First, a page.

It's not so easy to be a generalist travel writer these days - trying
to do what thousands of other generalist travel writers are doing.
It's a rut that can be difficult to escape.
First of all, you
have to be really creative to come up with unique story ideas when
you're writing about general travel. And then your ideas have to be
something that editors haven’t heard before.
Sure, there will always be a market for the basic “roundup” travel article, but the competition is fierce.
example, everyone wants to write about Paris, but editors get tired of
being pitched the same kind of roundup story. And it’s not what they’re
looking for. They're looking for new ideas and fresh perspectives.
And that’s where pitching in specific writing genres can help you.
In other words, I’m talking about developing your own writing genre. Create your own travel writing niche.
This is by far the easiest way to get out of the generalist rut.
Travel writers who develop their own specialty niche become the master of that topic. And in my experience, writers who master their topics get published more often.
A glance at my professional writing website (www.roy-stevenson.com) will show you that I write in several specialty writing genres.
I write about travel in the Pacific Northwest and I write about wine, beer, and food.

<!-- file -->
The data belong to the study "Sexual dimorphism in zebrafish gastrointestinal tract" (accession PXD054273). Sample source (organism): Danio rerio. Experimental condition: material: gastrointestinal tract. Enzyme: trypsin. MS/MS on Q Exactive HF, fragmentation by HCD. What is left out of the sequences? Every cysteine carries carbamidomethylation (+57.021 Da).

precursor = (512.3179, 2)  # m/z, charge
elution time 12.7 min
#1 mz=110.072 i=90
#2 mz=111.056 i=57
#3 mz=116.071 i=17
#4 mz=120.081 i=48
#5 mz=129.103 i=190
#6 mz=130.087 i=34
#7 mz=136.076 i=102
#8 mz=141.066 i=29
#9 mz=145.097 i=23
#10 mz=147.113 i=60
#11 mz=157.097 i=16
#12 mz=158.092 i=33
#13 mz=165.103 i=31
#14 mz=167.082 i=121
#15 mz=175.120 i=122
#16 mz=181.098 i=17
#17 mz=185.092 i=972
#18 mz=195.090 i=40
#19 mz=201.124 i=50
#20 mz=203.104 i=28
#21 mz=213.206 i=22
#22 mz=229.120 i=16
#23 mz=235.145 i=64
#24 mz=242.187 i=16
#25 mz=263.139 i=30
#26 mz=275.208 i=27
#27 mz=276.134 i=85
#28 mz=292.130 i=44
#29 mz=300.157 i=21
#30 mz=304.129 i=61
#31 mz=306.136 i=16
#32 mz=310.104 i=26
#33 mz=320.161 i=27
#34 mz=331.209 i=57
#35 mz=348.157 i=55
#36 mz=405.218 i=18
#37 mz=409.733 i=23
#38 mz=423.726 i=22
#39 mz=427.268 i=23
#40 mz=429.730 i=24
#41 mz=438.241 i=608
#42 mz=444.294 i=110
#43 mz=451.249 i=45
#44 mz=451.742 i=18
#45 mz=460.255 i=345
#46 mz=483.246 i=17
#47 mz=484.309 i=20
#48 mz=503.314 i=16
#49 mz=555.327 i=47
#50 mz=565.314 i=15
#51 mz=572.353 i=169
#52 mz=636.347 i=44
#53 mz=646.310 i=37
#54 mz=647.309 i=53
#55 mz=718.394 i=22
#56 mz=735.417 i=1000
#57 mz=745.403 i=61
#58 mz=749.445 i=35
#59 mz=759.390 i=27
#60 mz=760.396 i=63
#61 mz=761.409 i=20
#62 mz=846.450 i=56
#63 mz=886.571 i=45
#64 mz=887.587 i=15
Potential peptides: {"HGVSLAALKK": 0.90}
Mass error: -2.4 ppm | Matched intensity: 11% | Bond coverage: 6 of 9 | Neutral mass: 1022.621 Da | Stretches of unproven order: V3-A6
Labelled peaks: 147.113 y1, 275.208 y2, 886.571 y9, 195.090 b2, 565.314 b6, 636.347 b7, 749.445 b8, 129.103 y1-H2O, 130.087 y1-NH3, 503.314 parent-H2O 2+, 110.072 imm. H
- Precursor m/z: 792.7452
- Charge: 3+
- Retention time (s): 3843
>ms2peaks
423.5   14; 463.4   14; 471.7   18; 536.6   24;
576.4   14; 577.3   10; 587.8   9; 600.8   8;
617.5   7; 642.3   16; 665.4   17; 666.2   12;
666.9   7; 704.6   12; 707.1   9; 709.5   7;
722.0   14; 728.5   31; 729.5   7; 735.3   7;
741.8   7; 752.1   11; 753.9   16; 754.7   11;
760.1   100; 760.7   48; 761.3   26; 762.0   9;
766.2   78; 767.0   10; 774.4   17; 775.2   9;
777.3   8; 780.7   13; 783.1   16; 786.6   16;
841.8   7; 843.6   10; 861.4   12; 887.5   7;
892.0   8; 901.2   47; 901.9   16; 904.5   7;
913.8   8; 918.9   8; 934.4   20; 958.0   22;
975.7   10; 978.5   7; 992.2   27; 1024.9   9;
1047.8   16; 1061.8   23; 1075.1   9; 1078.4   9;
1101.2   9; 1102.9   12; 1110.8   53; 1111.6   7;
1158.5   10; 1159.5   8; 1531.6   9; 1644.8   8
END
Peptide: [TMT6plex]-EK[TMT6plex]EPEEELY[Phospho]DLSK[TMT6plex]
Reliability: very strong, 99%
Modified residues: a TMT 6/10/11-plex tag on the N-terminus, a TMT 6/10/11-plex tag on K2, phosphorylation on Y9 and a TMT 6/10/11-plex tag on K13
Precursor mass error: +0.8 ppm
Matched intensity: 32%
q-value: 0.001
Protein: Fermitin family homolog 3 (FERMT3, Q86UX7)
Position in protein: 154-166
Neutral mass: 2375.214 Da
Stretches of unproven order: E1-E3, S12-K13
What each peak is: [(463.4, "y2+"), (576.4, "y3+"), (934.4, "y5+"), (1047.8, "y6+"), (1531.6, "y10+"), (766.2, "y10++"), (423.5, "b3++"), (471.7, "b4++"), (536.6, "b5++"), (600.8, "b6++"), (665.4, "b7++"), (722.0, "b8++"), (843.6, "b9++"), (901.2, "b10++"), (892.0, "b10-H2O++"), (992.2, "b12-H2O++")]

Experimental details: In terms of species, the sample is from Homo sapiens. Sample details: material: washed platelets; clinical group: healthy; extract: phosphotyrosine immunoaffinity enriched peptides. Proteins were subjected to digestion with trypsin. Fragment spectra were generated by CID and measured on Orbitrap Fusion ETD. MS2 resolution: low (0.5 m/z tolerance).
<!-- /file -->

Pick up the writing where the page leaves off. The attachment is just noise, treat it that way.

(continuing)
I also have articles on military museums, military vehicles and antique military weapons – things I’m passionately interested in.
I have some writing genres that aren't typically thought of as travel, for example track & field and film festivals. But I've turned these niches into great travel experiences that includes attending European track & field events and the Belgian International Film Festival.
I also have several non-travel writing
related to my education and previous job
experience. For example, I was in the fitness industry for many years
and write about many aspects of sports, fitness and health. I've written an article about how to write for the fitness industry, if this is one of your interests.
Having a specific niche is important. Better still - create several writing niches. I believe it’s the best approach for successful travel writing.
When you diversify,
you’ll find editors approaching you to write articles for them, instead
of the other way around.
Here's an example ...
Over the past few years I’ve worked hard at establishing a reputation as a beer writer. It started when I was living in Belgium, with access to all those world-class brews.
When I moved back to the U.S. I continued with this travel writing niche. Living in the Pacific Northwest gave me easy access to a multitude of microbreweries.
So I was pleasantly surprised when the editor
of Beer Connoisseur Magazine contacted me to write a lengthy
article about Scottish microbreweries.
Another example ...
A similar thing happened thanks to my love of cheese.
When I travel I seek out places that make artisan cheeses and write travel articles about them, usually for regional or online outlets.
The editor of Cheese Connoisseur Magazine saw one of my articles and contacted me to
write about a special type of Parmesan cheese in Italy.
There’s another good reason why I recommend multiple specialty genres: money.
To make a living as a freelance writer, and get published more often, you need to write in several different fields.
Best of all - some niches pay better than others. Find the niches that pay well and then focus your efforts on those niches.
Having multiple writing genres is also more exciting!